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by Shehmir Gorgej
Saturday, Sep. 20, 2008 at 8:21 PM
In spite of reports in The Washington Post and Pakistan's DAWN newspaper that Pakistani troops fired at a U.S. helicopter that was raiding an Al Qaeda safehouse in Southern Waziristan, the defence establishments in the two countries denied the incident.
Realpolitick and business interests of the military-industrial complex seems to be blocking a sound U.S. policy on defanging Pakistan's military.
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An appeal has been made to U.S. presidential hopefuls, Senators Barack Obama and John McCain, to tackle the problem of terrorism emanating from Pakistan heads-on, rather than succumb to pressures of realpolitick or the special interests of the military industrial complex.
In a missive sent to Obama and McCain, journalist and American Friends of Baluchistan founder Ahmar Mustikhan, regretted that Pakistan is now resolved to use the very weapons the U.S. had given to it to combat terror against American soldiers in Afghanistan.
As many as 10,000 Al Qaeda terrorists and thrice that number Pakistani Taliban have found sanctuary in Federally Administered Tribal Areas, bordering Afghanistan. Islamabad considers these warriors sans frontier its strategic asset.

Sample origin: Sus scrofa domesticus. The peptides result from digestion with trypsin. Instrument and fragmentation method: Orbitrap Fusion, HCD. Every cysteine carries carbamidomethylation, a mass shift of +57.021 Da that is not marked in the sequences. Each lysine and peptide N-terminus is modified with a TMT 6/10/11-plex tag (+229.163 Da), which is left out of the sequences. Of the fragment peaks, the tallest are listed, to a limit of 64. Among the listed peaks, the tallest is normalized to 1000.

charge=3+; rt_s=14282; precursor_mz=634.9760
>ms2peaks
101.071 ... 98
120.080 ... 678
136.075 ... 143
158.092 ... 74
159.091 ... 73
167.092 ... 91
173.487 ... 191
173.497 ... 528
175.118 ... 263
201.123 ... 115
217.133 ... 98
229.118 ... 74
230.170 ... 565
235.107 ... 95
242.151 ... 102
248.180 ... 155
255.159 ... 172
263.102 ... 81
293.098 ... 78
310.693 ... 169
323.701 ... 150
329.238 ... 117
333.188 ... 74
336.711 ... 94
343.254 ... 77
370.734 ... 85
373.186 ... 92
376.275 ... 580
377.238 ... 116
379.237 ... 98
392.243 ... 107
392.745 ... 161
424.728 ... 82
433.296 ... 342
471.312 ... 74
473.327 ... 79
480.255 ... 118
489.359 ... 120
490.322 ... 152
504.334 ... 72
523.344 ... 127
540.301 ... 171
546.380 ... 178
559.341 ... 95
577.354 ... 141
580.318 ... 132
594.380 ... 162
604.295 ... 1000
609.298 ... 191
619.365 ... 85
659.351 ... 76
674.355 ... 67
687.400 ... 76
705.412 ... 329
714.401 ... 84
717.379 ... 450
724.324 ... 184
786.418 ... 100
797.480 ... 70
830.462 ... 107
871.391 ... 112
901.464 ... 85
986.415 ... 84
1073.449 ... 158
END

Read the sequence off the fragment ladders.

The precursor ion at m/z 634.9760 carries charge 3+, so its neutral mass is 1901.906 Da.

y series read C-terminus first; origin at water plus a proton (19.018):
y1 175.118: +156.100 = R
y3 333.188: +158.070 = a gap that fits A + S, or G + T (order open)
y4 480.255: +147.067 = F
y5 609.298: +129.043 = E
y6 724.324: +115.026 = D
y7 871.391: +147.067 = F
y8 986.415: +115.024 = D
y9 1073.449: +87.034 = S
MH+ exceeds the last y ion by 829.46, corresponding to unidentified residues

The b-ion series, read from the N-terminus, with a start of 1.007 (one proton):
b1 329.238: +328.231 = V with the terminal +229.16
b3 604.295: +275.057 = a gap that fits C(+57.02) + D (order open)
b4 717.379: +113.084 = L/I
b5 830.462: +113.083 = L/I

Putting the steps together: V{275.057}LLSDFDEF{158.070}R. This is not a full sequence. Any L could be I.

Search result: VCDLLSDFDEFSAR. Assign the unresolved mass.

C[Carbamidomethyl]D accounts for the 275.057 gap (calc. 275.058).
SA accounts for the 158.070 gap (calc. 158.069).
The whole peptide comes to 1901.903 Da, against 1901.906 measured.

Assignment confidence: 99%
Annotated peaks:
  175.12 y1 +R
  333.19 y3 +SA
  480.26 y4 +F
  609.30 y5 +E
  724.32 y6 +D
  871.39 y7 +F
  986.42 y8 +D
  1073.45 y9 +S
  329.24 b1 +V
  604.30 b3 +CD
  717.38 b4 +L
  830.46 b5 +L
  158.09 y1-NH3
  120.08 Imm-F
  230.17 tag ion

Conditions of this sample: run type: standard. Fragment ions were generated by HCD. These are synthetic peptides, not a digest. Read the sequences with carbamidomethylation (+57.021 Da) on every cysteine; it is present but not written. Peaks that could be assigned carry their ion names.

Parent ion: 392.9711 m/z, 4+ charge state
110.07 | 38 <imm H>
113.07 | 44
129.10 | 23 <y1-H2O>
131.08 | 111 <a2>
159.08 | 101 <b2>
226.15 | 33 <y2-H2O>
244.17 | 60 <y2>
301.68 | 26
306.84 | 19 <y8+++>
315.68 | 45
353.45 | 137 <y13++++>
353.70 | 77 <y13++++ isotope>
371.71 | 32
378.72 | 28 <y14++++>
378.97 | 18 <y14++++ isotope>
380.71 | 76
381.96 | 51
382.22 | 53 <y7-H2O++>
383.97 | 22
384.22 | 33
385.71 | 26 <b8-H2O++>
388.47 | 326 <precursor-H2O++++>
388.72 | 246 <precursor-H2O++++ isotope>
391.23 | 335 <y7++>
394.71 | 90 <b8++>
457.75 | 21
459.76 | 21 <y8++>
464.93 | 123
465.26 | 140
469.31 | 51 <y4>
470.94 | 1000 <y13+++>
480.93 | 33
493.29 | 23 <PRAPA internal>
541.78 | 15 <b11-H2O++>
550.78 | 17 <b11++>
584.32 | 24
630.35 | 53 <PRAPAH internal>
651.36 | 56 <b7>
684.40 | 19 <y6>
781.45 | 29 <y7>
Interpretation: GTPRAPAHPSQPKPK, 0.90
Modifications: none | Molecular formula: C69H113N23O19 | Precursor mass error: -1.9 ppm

Pakistan Army, the fourth largest in the world and equipped with nuclear arms, Monday gave orders to its troops to shoot at sight any U.S. soldiers that cross into Pakistan in hot pursuit of Al Qaeda terrorists. Last week a U.S chopper was fired upon by the Pakistan forces in the Federally Administered Tribal Areas, both The Washington Post and Pakistan's most reliable DAWN newspaper reported, but the U.S. and Pakistani defence establishments denied the incident.
Even in the past, there have been massive cover ups of skirmishes between U.S. and Pakistani troops. From foot soldiers to high level U.S. commanders are increasingly feeling frustrated by Pakistani support for Al Qaeda.
Former commander of the International Security Assistance Force, General Dan McNeil, was the first American to reveal his troops were killed by Pakistan's paramilitary Frontier Corp.
Islamabad received more than $12 billion in military aid from the U.S. since the 911 attacks eight years ago, but its military continued to provide shelter and top level security to Al Qaeda leaders, including Osama bin Laden and Ayman Alzwahiri.
The main reason for continued U.S. arms supplies to Pakistan, in spite of that country harboring Al Qaeda, is the lobbying power of the U.S. military-industrial complex on the U.S. Capitol.